Personalized Genetics: Privacy and the Virtual Gene
Here is the regular post about the recent improvements of individualized medicine. This week, T. Ryan Gregory at Genomicron attempted to define the term genome. While The New York Times tried to redefine disease, genes and all.
- Daniel MacArthur at Genetic Future reported the low technical error rates for personal genomics companies: Of the 560,299 sites analysed by both companies (23andMe and DecodeMe), just 23 showed a different result between the two scans! Funny number, isn’t it?
- Another privacy threat: personal genome projects (Kyose Blog):
What if a unauthorized person get access to the 23andme database? He will have a lot of information about many people. Ok, they can use strong encrypting algorithms but we know there is no 100% secure system. Maybe providing a anonymous service as Keyose this problem could be nearly totally prevented.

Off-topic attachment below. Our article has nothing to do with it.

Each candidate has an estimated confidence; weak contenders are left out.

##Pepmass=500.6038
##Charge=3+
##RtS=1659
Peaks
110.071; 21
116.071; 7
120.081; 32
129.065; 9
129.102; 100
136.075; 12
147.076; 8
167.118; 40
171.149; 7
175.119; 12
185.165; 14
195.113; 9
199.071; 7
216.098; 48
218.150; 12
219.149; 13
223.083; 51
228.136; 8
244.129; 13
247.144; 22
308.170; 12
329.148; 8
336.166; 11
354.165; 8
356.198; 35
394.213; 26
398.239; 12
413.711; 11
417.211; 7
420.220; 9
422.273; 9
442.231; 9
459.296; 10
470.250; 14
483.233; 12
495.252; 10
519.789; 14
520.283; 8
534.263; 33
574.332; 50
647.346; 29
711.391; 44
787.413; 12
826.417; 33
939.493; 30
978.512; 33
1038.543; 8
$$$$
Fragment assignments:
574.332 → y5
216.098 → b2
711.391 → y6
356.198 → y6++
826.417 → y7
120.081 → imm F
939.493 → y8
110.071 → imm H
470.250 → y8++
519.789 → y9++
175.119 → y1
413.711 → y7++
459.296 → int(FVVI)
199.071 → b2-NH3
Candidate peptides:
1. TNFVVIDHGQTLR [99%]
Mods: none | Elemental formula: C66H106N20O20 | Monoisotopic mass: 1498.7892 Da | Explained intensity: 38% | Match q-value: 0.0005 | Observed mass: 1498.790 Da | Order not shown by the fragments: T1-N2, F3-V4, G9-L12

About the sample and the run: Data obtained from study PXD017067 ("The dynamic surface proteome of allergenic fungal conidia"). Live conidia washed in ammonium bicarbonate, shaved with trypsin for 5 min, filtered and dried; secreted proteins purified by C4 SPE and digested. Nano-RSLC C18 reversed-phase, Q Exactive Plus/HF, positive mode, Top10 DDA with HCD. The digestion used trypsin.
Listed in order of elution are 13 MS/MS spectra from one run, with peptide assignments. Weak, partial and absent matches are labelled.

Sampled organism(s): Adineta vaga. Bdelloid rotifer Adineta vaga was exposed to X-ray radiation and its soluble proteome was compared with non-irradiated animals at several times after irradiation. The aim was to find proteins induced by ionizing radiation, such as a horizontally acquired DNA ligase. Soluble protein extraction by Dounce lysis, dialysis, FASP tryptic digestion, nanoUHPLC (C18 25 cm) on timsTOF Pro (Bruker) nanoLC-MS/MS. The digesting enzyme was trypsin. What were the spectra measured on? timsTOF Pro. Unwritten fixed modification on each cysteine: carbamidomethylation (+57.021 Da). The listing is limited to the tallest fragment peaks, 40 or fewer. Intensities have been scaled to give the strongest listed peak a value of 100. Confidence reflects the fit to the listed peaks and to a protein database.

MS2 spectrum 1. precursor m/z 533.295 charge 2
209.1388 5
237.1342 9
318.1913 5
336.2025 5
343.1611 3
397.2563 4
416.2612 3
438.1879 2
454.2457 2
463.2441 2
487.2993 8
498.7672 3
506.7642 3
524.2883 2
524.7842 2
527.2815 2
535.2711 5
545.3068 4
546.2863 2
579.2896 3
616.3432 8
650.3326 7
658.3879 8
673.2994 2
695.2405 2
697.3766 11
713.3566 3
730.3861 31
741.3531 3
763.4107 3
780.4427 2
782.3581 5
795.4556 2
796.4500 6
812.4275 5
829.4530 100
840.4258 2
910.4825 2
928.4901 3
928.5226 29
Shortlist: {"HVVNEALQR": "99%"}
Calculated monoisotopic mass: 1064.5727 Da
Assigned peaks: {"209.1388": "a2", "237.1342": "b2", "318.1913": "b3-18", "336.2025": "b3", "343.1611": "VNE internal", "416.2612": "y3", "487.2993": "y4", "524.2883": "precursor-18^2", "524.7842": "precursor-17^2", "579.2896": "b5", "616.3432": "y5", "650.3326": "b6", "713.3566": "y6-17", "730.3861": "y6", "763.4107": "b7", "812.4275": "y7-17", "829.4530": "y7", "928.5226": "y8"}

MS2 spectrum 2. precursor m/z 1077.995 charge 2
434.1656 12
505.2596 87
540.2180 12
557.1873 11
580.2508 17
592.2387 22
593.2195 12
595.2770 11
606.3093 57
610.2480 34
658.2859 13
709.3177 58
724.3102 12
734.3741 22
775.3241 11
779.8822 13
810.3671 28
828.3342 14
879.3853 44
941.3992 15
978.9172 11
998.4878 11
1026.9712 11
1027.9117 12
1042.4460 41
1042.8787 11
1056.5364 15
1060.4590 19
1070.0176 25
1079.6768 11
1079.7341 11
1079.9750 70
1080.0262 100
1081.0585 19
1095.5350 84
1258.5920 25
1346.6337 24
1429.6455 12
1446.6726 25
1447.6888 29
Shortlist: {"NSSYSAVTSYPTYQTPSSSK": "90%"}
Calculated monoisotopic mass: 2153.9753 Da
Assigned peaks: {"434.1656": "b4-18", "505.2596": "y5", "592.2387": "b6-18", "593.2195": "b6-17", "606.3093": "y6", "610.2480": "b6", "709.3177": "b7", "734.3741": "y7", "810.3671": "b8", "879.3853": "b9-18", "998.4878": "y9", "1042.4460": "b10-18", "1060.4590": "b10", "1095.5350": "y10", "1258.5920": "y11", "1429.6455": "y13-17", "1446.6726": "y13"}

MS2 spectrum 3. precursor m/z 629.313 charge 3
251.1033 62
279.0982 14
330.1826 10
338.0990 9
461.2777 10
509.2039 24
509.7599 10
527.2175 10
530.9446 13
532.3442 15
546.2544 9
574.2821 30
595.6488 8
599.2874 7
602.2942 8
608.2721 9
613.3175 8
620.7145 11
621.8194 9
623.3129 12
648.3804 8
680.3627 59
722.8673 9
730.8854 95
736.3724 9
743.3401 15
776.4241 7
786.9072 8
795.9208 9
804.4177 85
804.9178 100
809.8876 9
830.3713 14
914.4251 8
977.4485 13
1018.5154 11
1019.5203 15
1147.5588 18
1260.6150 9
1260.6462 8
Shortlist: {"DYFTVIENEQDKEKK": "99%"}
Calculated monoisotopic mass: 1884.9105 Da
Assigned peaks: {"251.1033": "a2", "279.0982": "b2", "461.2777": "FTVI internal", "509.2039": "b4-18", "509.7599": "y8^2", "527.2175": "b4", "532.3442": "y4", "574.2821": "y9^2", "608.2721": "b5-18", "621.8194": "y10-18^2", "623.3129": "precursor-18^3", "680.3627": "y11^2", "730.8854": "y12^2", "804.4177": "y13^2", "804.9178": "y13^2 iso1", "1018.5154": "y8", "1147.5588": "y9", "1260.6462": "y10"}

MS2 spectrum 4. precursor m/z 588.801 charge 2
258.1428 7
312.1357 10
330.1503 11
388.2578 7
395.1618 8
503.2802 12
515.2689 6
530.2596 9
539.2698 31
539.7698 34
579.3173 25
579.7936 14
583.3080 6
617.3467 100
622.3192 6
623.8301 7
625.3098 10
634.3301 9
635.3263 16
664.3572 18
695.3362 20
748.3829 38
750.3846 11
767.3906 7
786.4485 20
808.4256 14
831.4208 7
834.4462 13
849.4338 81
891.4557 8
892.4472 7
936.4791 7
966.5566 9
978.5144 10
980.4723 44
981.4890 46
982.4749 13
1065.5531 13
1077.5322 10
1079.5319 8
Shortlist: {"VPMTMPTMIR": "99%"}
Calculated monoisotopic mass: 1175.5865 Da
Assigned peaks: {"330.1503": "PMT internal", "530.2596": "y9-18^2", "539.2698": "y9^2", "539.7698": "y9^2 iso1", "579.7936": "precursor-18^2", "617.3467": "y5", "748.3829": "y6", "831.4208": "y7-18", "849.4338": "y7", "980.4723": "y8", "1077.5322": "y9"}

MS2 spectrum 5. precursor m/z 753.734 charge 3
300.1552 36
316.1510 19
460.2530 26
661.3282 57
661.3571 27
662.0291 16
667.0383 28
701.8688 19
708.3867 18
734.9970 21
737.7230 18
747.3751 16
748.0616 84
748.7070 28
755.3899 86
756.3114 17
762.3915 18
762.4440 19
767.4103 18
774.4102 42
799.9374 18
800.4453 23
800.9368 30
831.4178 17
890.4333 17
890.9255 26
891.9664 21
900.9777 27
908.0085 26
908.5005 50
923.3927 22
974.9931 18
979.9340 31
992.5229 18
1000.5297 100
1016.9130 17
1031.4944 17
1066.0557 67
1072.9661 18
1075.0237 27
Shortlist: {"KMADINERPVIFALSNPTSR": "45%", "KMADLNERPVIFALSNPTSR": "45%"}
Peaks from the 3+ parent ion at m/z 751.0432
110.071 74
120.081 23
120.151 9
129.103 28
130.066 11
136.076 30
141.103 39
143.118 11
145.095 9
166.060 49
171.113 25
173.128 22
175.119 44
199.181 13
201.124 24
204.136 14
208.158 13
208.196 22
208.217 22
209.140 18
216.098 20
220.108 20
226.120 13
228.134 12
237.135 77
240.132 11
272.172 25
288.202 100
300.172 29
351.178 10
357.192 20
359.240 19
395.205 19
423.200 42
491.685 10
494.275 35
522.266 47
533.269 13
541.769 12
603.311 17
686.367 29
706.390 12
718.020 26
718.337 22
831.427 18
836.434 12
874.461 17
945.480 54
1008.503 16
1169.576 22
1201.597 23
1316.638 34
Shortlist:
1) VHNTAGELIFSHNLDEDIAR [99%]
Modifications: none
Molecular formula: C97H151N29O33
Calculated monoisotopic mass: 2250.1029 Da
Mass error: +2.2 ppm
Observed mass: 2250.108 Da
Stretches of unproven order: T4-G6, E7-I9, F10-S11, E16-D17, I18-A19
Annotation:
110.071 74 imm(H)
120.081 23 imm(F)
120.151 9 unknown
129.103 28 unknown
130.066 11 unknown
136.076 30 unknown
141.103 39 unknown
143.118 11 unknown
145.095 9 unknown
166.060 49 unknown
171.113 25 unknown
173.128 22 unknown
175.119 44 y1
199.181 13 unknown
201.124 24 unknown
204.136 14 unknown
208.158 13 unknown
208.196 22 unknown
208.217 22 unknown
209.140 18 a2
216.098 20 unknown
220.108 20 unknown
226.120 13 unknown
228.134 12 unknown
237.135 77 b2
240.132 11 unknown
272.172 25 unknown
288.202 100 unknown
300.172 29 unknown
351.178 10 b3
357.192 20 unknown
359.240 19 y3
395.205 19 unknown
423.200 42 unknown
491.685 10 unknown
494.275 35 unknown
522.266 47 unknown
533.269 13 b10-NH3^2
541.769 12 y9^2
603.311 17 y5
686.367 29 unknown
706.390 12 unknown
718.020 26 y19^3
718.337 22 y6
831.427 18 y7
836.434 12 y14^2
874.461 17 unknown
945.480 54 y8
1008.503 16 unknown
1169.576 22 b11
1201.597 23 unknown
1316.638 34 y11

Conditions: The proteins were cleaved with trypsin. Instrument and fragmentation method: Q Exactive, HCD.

But this is not the only problem. Not at all!. What if I just take some of the spit of my new partner or my employee and send it to 23andme pretending to by my own spit? Then I could access to the genomic information of a third person without his/her permission. That sounds not really funny!
Google and Microsoft together on medical health records:
- Steve Murphy, our gene sherpa, commented a Lancet article in his Osteoporosis and Gene Tests post.
- Would you like to download your own genome’s data? It looks like that:
And if you’re fed up with these news about the personalized genetic companies, send a virtual gene to your friend in Facebook.